April 28, 2011

    Amnesty International has submitted the following statement to the sixteenth special session of the UN Human Rights Council on the human rights situation in the Syrian Arab Republic.

    For six weeks the Syrian government has been violently repressing pro-democracy protests that have been taking place throughout the country. This follows a long history of repression which has seen the arbitrary arrest, detention and imprisonment of peaceful government critics and advocates of reform, including for Kurdish minority rights, torture and other ill-treatment of detainees and prisoners on a widespread and systematic scale, extrajudicial executions and enforced disappearances. All these human rights violations are being committed with impunity.

    April 27, 2011

    Indigenous peoples and human rights organizations urge all political leaders in Canada to make a clear public commitment to ending the discriminatory underfunding that is tearing apart First Nations families.

    For the last decade, government studies have shown that the federal government is failing in its responsibilities to Indigenous children and their families. The government spends significantly less money per child for children’s services in First Nations reserves than its provincial and territorial counterparts provide in predominantly non-Aboriginal communities. This is despite the higher costs of delivering services in remote communities and the greater need created by the residential school legacy and other pressures on First Nations communities.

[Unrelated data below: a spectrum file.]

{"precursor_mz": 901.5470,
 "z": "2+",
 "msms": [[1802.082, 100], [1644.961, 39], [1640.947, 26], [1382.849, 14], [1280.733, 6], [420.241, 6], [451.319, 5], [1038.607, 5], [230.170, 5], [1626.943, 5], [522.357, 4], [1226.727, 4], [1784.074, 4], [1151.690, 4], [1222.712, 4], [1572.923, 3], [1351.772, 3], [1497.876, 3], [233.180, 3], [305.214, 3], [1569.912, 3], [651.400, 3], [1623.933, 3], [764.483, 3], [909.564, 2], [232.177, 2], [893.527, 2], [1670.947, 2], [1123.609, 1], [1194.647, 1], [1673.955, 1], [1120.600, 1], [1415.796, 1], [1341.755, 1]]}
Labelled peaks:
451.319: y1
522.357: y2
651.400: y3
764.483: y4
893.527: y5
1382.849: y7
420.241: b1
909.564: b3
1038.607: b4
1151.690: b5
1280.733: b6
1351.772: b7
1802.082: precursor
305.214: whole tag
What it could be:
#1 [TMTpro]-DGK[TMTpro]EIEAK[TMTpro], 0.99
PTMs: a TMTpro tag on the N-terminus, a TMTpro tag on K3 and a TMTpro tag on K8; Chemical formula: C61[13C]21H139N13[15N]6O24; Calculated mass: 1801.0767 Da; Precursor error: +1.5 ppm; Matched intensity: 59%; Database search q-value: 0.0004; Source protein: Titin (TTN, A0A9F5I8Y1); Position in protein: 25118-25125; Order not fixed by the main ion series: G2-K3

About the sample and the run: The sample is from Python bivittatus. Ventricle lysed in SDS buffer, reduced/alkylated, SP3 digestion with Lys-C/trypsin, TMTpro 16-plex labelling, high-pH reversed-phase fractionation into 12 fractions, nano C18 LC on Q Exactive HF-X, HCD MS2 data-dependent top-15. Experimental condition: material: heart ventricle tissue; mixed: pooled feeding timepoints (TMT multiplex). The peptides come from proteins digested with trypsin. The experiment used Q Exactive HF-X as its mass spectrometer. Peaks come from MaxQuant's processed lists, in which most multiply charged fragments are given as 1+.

One consequence is that most First Nations families do not have access to the same level and quality of early intervention and preventative programming available to other families in Canada. As a result, the intended last resort of removing children from their homes and communities has become the primary government approach for child protection in many First Nations communities.

    April 18, 2011

    As Zimbabwe’s celebrates 31 years of independence, Amnesty International today expressed concern about the lack of effort by the government to address the legacy of human rights violations and respect for human rights guaranteed in the country’s own constitution as well as international treaties.

    Despite the formation of the Government of National Unity (GNU) in 2009, human rights violations have continued unabated. Unjustifiable restrictions of the rights to freedom of expression, association and peaceful assembly are undermining the stability brought about by the setting up of the GNU.